175 Years Of Heritage And Legacy: The Patek Philippe 5304R Grand Complication
What in the world is heritage anyway? Is it even important? If so, why?
These are somewhat complicated questions with a lot of differing answers from different people. The first question − “what is heritage” − is pretty straightforward. Heritage refers to anything inherited from the past, something that leaves a legacy for future generations to uphold.
But this is where it gets difficult, mainly because heritage is really just anything left over from the past – good or, well, not so good. For the most part, though, heritage is usually a good thing, and is actually a very important cultural artifact that helps to define a people or a place through history, traditions, and tangible goods such as works of art and monuments.
Heritage is what helps historians and archeologists to study a culture, a society, or a group by what they have left behind as a part of their legacy.
In places all over the world people knowingly and unknowingly benefit from the heritage of the humans that discovered and domesticated corn or figured out which mushrooms were safe to eat.
And, of course, we benefit from the heritage of the humans who decided it was a good idea to take some beans from inside a pod, dry them for weeks, grind, heat, and press them into different substances, recombine those substances, add sugar and create the most amazing food on planet earth: chocolate.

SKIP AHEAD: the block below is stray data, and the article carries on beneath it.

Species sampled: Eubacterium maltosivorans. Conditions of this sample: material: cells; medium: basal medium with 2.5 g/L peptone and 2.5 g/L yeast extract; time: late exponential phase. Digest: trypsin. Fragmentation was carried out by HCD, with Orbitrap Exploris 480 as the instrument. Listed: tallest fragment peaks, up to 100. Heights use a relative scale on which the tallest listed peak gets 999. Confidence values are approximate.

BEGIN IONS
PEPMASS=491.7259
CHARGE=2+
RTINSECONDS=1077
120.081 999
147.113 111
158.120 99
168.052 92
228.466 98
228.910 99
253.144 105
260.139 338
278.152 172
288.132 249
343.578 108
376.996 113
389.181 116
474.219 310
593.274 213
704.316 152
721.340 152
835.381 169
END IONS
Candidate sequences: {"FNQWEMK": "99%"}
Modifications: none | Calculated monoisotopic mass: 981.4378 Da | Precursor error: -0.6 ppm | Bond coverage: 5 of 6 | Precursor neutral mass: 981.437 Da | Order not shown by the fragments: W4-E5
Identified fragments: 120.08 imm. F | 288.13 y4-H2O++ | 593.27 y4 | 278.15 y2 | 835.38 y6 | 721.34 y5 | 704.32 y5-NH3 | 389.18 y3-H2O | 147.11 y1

If heritage is only important because we now get to eat chocolate whenever we want, I can live with that. But that isn’t the only reason it’s important, not by a long shot.
Heritage helps to shape our present and our futures in ever-compounding ways that we cannot even begin to understand. It also shapes almost everything we use and touch, because the inventors and designers at work today find inspiration in the world that came before.
This means that the heritage of tomorrow is directly influenced by the heritage of yesterday, a flowing river of culture passed from generation to generation.
So what do you get when you are a company making a product that traces its very own heritage back for 175 years? Well, you get the respect and admiration of an industry and the fanboy lust to match.
This also makes for a brand known around the world as the pinnacle of haute horlogerie and impeccable taste. Truly, all of this combines to make a Patek Philippe timepiece.
The average man knows what a Rolex is, and with good reason. It is Rolex’s strategy to make it clear that the company is the best at what it does, which is to mass produce high-quality, mechanical timepieces.
But the average man is not aware of a Patek Philippe in most cases, and with good reason as well. Patek Philippe does not place its watches on the wrist of the hottest tennis player or racecar driver. Instead, a Patek Philippe watch is worn quietly by people in the know as a true symbol of heritage and perfectionism, something that many other brands try to emulate but fall far short of doing.
Heritage cannot be created from nothing; it must be earned by time and effort. These are two things Patek Philippe has on its side. And another thing Patek Philippe has on its side is a stable of immaculately impressive timepieces, including one of my current favorites, the 5304R Grand Complication.